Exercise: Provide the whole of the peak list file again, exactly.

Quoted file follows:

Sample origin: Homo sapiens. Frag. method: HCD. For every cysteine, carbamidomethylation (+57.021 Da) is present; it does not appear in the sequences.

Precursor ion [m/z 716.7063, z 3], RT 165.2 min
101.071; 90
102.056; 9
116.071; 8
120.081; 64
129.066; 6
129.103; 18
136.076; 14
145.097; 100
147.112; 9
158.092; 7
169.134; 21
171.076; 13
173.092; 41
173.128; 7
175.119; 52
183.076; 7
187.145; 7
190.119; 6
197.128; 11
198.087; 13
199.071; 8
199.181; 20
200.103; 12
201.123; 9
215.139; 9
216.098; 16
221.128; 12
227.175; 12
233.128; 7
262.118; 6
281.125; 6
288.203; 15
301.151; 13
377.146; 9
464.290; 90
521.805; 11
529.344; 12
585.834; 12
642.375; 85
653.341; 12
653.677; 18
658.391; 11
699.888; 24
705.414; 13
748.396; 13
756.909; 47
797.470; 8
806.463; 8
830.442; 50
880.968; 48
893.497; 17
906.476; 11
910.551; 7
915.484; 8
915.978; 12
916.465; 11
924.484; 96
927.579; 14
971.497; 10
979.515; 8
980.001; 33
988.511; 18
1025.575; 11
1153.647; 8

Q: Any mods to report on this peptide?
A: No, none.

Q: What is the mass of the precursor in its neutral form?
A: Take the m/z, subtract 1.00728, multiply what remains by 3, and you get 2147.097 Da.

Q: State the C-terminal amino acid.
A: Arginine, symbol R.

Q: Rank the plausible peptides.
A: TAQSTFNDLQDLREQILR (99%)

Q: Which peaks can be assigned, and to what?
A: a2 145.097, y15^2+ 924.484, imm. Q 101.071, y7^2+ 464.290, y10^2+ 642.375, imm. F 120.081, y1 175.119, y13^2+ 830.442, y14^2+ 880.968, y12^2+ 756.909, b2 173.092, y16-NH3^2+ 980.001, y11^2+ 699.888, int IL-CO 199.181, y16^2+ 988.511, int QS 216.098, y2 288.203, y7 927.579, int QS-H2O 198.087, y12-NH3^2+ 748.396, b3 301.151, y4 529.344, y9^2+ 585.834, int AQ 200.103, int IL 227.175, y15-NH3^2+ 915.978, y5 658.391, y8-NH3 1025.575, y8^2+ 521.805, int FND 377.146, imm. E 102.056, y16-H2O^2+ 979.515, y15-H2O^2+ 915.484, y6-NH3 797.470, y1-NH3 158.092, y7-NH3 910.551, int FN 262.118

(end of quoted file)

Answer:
Sample origin: Homo sapiens. Frag. method: HCD. For every cysteine, carbamidomethylation (+57.021 Da) is present; it does not appear in the sequences.

Precursor ion [m/z 716.7063, z 3], RT 165.2 min
101.071; 90
102.056; 9
116.071; 8
120.081; 64
129.066; 6
129.103; 18
136.076; 14
145.097; 100
147.112; 9
158.092; 7
169.134; 21
171.076; 13
173.092; 41
173.128; 7
175.119; 52
183.076; 7
187.145; 7
190.119; 6
197.128; 11
198.087; 13
199.071; 8
199.181; 20
200.103; 12
201.123; 9
215.139; 9
216.098; 16
221.128; 12
227.175; 12
233.128; 7
262.118; 6
281.125; 6
288.203; 15
301.151; 13
377.146; 9
464.290; 90
521.805; 11
529.344; 12
585.834; 12
642.375; 85
653.341; 12
653.677; 18
658.391; 11
699.888; 24
705.414; 13
748.396; 13
756.909; 47
797.470; 8
806.463; 8
830.442; 50
880.968; 48
893.497; 17
906.476; 11
910.551; 7
915.484; 8
915.978; 12
916.465; 11
924.484; 96
927.579; 14
971.497; 10
979.515; 8
980.001; 33
988.511; 18
1025.575; 11
1153.647; 8

Q: Any mods to report on this peptide?
A: No, none.

Q: What is the mass of the precursor in its neutral form?
A: Take the m/z, subtract 1.00728, multiply what remains by 3, and you get 2147.097 Da.

Q: State the C-terminal amino acid.
A: Arginine, symbol R.

Q: Rank the plausible peptides.
A: TAQSTFNDLQDLREQILR (99%)

Q: Which peaks can be assigned, and to what?
A: a2 145.097, y15^2+ 924.484, imm. Q 101.071, y7^2+ 464.290, y10^2+ 642.375, imm. F 120.081, y1 175.119, y13^2+ 830.442, y14^2+ 880.968, y12^2+ 756.909, b2 173.092, y16-NH3^2+ 980.001, y11^2+ 699.888, int IL-CO 199.181, y16^2+ 988.511, int QS 216.098, y2 288.203, y7 927.579, int QS-H2O 198.087, y12-NH3^2+ 748.396, b3 301.151, y4 529.344, y9^2+ 585.834, int AQ 200.103, int IL 227.175, y15-NH3^2+ 915.978, y5 658.391, y8-NH3 1025.575, y8^2+ 521.805, int FND 377.146, imm. E 102.056, y16-H2O^2+ 979.515, y15-H2O^2+ 915.484, y6-NH3 797.470, y1-NH3 158.092, y7-NH3 910.551, int FN 262.118